But microworkouts aren’t the only path to make exercise more efficient, or at least feel that way. There’s also something called rest pause training, or myo rep training.
People fear the deadlift. For one, the word “deadlift” is ominous. Two, they’ve been told for years—often by medical experts—that deadlifts are terrible for your back. “Oh, you might look/feel good now, but just you wait. One day you’ll regret it. You’re setting yourself up for injury.”
But they’re wrong. The movement is a foundational human one. If you look at a kid picking something up off the ground, they hinge at the hips, maintain a flat back, and pick it up by extending the hips (bringing them forward). Now, there are certainly wrong ways to perform a deadlift—dangerous ways that can (some might say will) damage your back and put your future health and basic ability to function at risk. The back and all it contains, including but not limited to the spine, connects every other part of the body. Ruin your back, and you compromise your ability to move through the world.
So deadlift, but deadlift properly. Take the time to learn and practice proper deadlift form. Practice with light weights to lock in the mechanics before lifting heavy. And avoid the common deadlift mistakes we’re discussing today so you can safely and effectively integrate the deadlift into your training regimen.
The pull-up might be the best measure of overall strength and fitness. As a simple measure of strength, it’s unmatched; you’re actually lifting and moving through space and time an entire human body. It targets almost every muscle in the upper body, and more than you’d think in the lower body. If you want to build muscle or lose body or just get fitter and stronger, there’s no getting around doing a pull-up or two or ten. If I had to choose one upper body exercise to do for the rest of my life, it would be the pull-up.
Pulling your entire weight is hard, though. The vast majority of average people walking around in this world are unable to do a single unassisted, high-quality pull-up. And half of those who think they’re doing pull-ups are doing them completely wrong, setting them up not just for suboptimal results but life altering injuries.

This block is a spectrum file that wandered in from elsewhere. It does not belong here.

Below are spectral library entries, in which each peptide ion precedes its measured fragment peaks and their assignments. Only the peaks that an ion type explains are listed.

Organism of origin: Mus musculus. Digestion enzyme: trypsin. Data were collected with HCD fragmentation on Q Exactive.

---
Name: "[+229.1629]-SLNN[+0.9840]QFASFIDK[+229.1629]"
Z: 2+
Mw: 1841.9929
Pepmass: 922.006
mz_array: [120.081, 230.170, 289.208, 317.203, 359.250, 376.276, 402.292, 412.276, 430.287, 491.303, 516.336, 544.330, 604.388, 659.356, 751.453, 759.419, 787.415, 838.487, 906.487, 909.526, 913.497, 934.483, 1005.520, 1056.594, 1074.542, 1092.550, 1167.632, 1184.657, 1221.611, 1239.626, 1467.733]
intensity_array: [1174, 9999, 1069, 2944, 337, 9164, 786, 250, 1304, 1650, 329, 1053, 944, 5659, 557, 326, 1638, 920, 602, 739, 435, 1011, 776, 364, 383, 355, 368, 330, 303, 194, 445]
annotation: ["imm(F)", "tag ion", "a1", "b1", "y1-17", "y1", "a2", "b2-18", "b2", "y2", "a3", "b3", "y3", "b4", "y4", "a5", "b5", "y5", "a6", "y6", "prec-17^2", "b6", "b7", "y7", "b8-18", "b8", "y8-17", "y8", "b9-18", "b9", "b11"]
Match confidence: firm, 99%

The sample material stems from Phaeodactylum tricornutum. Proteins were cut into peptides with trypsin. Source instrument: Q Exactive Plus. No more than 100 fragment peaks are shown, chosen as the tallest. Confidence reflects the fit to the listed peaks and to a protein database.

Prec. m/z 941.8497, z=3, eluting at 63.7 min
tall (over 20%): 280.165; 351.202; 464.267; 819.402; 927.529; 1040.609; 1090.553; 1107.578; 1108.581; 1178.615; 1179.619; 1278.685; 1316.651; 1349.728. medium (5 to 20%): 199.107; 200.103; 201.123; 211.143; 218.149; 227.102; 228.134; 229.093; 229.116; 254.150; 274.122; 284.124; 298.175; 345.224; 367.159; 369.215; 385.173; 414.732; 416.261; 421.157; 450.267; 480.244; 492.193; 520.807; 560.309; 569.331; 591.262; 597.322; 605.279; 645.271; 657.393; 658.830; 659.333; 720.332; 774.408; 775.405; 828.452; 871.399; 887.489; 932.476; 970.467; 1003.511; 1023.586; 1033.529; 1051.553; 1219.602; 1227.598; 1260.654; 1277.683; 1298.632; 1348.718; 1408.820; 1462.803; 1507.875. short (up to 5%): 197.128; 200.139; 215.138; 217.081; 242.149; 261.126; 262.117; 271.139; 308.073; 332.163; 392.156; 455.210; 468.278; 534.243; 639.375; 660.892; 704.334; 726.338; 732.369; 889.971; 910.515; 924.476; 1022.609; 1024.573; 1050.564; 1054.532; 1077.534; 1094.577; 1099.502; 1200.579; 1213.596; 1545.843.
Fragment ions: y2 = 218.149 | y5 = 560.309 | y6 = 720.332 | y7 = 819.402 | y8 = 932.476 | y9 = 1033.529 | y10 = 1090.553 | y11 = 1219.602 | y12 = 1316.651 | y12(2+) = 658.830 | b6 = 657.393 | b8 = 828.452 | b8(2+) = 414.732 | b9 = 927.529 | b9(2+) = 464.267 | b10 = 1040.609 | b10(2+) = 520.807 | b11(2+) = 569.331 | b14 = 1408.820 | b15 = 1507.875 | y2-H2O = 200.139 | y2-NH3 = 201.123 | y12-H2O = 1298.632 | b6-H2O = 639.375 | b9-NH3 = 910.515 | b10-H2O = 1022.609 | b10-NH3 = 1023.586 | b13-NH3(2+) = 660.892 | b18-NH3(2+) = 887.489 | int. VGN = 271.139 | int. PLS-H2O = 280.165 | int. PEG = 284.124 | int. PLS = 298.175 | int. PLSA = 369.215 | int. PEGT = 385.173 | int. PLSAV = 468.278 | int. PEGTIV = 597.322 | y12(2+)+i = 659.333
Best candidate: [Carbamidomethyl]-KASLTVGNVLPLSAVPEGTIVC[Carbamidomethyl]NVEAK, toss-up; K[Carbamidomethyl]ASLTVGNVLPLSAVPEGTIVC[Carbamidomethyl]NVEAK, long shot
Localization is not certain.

Today, I’m going to tell you why your pull-ups aren’t working and how you can improve them.
Everyone needs to squat.
The squat is a foundational human movement pattern and resting position. Watch a young child study the ant trail on the ground, and they don’t bend over to gawk at it. They squat down and sit in that squat position comfortably for as long as it takes. Watch Hadza tribesmen cook and share meat around the fire. They aren’t sitting on camp chairs. They aren’t standing awkwardly. They’re sitting in a squat, comfortable as can be. Go to many Asian countries and you’ll see regular people, even elderly people, sitting in a full squat as they wait for the bus or visit with friends.
To squat is to be human. It is to explore and inhabit the full range of our body’s motion. It is to remain mobile, agile, and effectively young. If you can achieve and sit in a full squat at age 70, you’ll be in the 99th percentile and, hopefully, avoid most of aging’s physical ravages and functionality degenerations.
Squatting is also an incredible exercise that targets every muscle in the body, particularly when you do so with added weight. Glutes, hamstrings, quads. Core, lumbar, traps. For that reason, squatting is incredibly anabolic, meaning it provides a total-body hypertrophic stimulus. Anecdotally, people report growing muscle everywhere after picking up a regular squatting habit, even those muscles that aren’t directly involved.
But whether you’re squatting just to maintain the ability to move into that position or squatting to train, you need to do it with proper form.